When cartoonist Johnny Hart died more than two years ago, many feared that his strips of spiritually probing prehistoric cavemen and talking animals would become extinct.

But the Hart family recently bound his religion-themed "B.C." comics into a new collection, bringing Johnny's stone-age pals back to life.

And they're still causing controversy.

The book, "I Did It His Way" (Thomas Nelson, $17), collects some of Hart's best-known religious cartoons, tries to explain one of his most controversial and pays tribute to the man who was loved and/or loathed by 100 million readers. The book is packed with Christian crosses, theological debates and Hart's unique wit.

"He wanted people to know that God had a sense of humor," said his daughter Perri Hart, who produced the book with Johnny's widow, Bobby. "He really always felt that this was what he was called to do."

Throughout his 51-year career, Hart spread his gospel of God-inspired cavemen in more than 1,300 newspapers. These "holy" sketches were scattered among the secular gags throughout the year, but Hart was not always welcome on the funny pages.

Perri Hart purposely did not include a cartoon that enraged Islamic groups in 2003, saying that the comic was not intended to be religious and certainly not meant to insult Muslims.

"A number of his cartoons seemed to poke what he would consider to be fun, but Muslims took offense," said Ibrahim Hooper, spokesman for the Council on American-Islamic Relations (CAIR). "When it crosses the line into bigotry and intolerance, that's when we have to speak up."

CAIR chastised Hart for drawing a crescent moon, an Islamic symbol, on an outhouse in a cartoon where a stone-age man said: "Is it just me, or does it stink in here?" The cartoon was published during the holy month of Ramadan.

"[My father] said, 'I am not smart enough to think of that,'" said his daughter Patti Hart.

Michael Peters, creator of the popular comic strip "Mother Goose & Grimm," and a close friend of the Harts, praised Johnny for preaching with his puns.

"He stuck to his guns, God love him," he said. "John was getting persecuted for printing in those papers."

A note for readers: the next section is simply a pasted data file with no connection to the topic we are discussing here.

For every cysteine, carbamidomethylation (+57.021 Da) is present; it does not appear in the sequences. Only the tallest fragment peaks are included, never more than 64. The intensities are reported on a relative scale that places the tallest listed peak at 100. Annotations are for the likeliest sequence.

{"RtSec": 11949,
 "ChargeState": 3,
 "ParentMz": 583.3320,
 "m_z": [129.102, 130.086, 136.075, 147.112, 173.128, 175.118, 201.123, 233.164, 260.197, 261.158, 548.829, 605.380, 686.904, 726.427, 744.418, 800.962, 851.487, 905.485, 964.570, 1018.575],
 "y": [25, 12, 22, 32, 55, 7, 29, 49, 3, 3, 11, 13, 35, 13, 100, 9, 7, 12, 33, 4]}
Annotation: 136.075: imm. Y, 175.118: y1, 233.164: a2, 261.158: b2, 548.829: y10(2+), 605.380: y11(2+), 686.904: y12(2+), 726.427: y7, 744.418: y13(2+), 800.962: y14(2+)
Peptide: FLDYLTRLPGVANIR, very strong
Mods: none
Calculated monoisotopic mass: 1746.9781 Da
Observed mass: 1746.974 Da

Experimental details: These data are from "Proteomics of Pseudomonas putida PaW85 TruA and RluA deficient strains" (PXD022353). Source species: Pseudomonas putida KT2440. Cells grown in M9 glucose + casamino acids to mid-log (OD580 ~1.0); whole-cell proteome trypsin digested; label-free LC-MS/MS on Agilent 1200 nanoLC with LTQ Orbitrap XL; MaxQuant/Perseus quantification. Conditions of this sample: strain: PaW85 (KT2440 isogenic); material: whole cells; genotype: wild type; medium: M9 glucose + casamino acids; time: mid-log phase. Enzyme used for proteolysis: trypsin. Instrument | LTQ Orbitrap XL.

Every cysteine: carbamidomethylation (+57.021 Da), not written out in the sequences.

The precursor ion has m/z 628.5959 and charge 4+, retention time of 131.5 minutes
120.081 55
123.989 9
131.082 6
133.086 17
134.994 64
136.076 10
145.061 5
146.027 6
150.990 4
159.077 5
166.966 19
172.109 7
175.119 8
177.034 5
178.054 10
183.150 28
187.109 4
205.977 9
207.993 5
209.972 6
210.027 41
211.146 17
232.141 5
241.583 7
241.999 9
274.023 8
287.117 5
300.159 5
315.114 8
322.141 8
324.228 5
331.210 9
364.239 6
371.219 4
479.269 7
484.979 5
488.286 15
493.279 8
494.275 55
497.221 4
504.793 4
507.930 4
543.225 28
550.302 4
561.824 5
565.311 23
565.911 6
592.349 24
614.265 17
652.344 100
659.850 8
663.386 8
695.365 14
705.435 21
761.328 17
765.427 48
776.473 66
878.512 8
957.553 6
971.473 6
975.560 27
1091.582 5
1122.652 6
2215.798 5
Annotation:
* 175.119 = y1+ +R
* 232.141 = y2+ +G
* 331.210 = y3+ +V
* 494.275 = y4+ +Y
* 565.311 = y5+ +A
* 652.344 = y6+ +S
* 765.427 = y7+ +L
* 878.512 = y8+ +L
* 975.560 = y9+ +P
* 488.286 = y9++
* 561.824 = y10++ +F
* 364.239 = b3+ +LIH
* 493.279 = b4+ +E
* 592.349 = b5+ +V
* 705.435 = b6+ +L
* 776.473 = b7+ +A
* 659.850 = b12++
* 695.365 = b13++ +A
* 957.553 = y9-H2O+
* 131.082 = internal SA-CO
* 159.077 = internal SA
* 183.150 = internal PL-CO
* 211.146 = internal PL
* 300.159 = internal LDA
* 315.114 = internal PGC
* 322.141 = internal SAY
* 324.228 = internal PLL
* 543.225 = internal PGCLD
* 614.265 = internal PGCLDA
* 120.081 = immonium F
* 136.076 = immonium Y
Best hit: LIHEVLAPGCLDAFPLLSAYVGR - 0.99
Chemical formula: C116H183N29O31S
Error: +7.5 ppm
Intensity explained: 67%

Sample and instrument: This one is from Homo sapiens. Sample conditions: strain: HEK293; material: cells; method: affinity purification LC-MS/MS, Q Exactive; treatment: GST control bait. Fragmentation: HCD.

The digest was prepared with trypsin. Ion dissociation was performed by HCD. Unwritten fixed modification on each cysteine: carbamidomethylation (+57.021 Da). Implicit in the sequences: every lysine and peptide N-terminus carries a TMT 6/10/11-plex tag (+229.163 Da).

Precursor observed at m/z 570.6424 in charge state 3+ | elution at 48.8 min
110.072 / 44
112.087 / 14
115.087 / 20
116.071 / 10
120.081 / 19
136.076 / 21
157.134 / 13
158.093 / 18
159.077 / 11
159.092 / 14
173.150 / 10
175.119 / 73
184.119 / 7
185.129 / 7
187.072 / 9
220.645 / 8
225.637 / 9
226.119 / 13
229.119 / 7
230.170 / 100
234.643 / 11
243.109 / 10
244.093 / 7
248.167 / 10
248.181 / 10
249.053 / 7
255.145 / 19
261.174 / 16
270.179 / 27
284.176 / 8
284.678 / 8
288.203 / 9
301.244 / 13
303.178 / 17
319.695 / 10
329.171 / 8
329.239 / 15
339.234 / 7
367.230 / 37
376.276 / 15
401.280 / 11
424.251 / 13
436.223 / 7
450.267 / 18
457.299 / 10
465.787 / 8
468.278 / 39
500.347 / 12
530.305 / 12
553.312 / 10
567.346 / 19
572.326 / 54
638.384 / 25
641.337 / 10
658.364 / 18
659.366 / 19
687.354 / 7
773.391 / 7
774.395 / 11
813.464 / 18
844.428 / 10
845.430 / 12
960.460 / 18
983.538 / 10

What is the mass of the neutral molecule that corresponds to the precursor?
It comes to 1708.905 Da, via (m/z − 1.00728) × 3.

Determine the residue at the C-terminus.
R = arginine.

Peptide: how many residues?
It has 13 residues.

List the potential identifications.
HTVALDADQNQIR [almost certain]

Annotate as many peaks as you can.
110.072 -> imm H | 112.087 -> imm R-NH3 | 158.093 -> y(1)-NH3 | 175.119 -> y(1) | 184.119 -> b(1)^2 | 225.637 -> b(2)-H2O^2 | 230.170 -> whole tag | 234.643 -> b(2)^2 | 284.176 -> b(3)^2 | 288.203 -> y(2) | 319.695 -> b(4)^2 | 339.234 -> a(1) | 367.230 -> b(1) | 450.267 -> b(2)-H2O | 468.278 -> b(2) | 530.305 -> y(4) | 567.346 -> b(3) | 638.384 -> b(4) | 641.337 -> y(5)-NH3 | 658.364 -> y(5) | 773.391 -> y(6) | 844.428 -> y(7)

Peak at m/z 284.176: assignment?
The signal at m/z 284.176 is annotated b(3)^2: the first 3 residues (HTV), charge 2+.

The Hart family did include what they called "one of the most controversial 'B.C.' strips that Johnny ever produced," in the collection. The Easter Sunday cartoon from April 2001, depicts a Jewish menorah transforming into a crucifix. The seven candles of the menorah are extinguished by the seven last utterances of Jesus and fade into a cross and an empty tomb.

The book includes a disclaimer explaining that Hart intended to honor both faiths by showing that Christianity is rooted in Judaism.

Yet Abraham Foxman, national director of the Anti-Defamation League, said the Hart family should have left out cartoons that offend Jews -- especially those that might imply that Christianity replaces Judaism.

"If you want to be sensitive, don't repeat. Don't give it further life," he said. The book "makes it worse. It gives it permanence. Daily cartoons are a lot more fleeting -- a book stays forever."

Hart would animate the Three Wise Men on the blackboard of the local Sunday school class he taught. He even sent a simple tracing of his hand to Dik Browne, creator of "Hagar the Horrible," after cancer was diagnosed in his fellow cartoonist. Hart told Brown to place his hand on the paper so that they could pray together.

His cartoons offer insight into the life he led and the life he urged his readers to follow, his family said.

For the past two years, Hart's grandsons and daughters have taken over the production of "B.C."

"It was strange seeing the first cartoon in the paper with my name on it and not his," said Mason Mastroianni, Hart's grandson who took over the drawing of B.C. "It was just kind of a quiet day."

They adopted Johnny's menagerie of insightful cavemen, turtles and ants with less controversy, but also with less religion. Their most prominent religion-themed comic featured a caveman "signing up" for Jesus since he has "everlasting" health care.